Computer History Museum shares original Adobe Photoshop source code
The source code of the original version of Adobe Photoshop has been made available by The Computer History Museum, based in California. Photoshop started off in the 1980s as a program called 'Display' written by Thomas Knoll, before being renamed 'Photoshop' in 1990 - the year that the first version of the software shipped to customers. The download, which is available for non-commercial use with the permission of Adobe, consists of around 128,000 lines of code.
|Screenshot of the the first version of Adobe Photoshop released in 1990|
The verb 'to Photoshop' is common now, but as Len Shustek - chairman of the board of trustees at the California-based museum - says in a blog post on the museum's website, 'when brothers Thomas and John Knoll began designing and writing an image editing program in the late 1980s, they could not have imagined that they would be adding a word to the dictionary.'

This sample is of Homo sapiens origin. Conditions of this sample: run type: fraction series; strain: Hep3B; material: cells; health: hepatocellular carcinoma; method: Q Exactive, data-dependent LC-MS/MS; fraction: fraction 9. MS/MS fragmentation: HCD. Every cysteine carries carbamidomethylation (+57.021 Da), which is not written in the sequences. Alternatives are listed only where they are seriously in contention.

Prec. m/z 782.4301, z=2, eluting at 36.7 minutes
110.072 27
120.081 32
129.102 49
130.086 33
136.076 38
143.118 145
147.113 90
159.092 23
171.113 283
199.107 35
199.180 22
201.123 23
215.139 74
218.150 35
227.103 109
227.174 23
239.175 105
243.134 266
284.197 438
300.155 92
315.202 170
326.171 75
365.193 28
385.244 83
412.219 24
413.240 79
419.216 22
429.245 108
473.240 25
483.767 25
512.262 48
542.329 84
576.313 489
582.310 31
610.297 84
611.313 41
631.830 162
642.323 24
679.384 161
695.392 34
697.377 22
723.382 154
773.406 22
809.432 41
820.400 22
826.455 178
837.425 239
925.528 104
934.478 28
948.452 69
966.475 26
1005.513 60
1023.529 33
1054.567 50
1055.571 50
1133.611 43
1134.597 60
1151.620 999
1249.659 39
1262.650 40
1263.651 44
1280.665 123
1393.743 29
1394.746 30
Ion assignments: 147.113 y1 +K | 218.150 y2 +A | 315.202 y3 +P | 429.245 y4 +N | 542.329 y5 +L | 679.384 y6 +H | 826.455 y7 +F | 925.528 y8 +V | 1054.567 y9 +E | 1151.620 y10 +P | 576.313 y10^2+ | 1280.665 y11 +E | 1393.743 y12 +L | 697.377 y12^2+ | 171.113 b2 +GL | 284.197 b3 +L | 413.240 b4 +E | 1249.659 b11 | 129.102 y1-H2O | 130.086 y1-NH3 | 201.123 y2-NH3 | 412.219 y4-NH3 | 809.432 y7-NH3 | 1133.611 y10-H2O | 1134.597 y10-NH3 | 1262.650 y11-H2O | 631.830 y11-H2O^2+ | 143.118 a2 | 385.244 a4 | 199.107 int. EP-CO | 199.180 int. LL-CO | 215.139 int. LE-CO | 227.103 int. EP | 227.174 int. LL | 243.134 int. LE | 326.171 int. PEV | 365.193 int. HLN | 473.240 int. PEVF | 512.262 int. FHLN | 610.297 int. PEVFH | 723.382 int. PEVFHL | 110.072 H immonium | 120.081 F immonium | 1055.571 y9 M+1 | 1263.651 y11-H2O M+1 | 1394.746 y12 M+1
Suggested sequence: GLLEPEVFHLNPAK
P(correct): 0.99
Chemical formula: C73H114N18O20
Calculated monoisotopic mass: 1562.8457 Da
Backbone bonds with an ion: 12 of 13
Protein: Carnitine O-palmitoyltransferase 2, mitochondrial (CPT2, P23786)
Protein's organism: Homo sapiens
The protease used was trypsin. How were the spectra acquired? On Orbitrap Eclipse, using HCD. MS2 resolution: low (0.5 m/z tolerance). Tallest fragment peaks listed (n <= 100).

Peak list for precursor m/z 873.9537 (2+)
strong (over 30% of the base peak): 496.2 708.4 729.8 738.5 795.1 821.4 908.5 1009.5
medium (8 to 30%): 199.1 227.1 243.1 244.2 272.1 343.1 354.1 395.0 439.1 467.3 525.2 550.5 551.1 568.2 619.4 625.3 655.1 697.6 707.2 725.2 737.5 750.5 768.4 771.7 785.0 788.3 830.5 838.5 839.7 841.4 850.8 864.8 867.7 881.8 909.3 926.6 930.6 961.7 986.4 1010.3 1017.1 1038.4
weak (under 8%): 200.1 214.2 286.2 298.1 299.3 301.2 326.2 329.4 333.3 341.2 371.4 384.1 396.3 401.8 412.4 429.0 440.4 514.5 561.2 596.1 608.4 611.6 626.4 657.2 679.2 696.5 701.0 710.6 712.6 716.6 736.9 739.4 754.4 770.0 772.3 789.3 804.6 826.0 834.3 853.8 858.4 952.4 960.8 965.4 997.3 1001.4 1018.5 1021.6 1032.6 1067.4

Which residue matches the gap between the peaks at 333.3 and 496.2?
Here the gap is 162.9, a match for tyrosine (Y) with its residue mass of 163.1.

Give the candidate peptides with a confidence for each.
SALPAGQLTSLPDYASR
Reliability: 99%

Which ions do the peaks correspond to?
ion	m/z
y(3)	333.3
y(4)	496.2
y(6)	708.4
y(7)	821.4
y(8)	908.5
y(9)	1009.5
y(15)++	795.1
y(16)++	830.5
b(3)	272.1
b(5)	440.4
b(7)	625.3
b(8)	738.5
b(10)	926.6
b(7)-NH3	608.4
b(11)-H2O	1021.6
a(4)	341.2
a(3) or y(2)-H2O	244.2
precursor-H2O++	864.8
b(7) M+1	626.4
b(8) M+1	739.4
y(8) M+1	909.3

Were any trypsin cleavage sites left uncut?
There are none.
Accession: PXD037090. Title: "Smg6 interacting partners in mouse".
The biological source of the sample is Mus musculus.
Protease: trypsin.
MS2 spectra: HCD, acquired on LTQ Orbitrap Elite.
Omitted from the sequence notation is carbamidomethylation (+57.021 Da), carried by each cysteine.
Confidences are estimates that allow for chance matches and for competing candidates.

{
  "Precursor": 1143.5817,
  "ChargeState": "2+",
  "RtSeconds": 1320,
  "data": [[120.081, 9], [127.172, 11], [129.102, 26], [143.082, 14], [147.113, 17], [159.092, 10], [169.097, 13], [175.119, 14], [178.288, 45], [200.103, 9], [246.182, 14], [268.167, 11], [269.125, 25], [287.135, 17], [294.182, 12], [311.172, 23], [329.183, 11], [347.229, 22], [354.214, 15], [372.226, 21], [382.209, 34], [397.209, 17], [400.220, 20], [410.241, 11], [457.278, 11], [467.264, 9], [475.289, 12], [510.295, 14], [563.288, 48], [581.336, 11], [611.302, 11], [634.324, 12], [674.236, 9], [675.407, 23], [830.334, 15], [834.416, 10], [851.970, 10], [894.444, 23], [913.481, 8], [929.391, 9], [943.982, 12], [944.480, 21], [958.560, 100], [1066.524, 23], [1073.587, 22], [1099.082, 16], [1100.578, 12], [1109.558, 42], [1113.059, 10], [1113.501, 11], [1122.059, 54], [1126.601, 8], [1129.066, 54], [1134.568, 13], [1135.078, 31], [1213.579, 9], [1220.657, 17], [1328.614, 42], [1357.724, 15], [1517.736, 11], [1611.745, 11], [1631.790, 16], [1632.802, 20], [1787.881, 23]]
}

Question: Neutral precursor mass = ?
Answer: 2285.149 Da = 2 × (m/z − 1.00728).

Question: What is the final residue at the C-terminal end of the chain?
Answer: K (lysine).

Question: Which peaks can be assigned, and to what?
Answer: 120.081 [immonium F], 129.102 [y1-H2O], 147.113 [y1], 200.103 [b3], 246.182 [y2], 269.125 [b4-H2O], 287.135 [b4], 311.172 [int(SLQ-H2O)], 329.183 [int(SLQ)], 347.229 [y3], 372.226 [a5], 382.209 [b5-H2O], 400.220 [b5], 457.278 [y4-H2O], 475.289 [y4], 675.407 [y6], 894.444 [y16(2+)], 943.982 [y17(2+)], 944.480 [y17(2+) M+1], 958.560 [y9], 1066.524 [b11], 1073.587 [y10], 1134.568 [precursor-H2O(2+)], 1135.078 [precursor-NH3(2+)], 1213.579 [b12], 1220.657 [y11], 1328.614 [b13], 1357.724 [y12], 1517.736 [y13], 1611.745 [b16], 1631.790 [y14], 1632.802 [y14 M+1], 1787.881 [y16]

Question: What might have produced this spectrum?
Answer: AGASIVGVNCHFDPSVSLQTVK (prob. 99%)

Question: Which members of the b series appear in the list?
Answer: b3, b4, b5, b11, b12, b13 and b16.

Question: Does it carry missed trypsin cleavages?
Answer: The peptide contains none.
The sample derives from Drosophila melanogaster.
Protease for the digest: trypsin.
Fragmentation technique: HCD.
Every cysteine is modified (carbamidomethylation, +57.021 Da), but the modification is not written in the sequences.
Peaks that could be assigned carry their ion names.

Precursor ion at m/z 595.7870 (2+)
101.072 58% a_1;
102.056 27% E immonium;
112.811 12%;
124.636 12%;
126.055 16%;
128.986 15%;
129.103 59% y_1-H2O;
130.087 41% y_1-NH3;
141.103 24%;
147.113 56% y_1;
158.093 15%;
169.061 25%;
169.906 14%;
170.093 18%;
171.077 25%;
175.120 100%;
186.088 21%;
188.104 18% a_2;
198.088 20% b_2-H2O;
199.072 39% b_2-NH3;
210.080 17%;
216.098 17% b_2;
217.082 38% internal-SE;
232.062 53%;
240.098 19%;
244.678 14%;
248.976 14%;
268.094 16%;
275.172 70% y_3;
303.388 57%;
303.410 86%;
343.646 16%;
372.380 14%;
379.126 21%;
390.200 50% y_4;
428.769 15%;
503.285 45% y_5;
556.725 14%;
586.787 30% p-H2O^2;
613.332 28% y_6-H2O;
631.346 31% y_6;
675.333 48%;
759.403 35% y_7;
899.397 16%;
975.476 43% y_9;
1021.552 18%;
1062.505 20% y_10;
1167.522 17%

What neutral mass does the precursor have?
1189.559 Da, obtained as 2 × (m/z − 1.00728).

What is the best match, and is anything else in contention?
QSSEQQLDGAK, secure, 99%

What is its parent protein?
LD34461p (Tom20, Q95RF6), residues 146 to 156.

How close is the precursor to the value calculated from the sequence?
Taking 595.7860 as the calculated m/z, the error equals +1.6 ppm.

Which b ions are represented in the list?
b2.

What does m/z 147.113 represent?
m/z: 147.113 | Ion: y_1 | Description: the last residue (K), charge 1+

|Homescreen showing the available tools in Photoshop V1. Note how the icons of each tool are
still much the same now - 23 years after version 1 shipped.
The source code is available for non-commercial use, and you must accept a license agreement before downloading. The Computer History Museum has also provided links to the 1990 version of the Adobe Photoshop User Guide and the original Tutorial.
|The first version of Photoshop allowed users to select brush color as well as size and texture.|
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from On the Rails...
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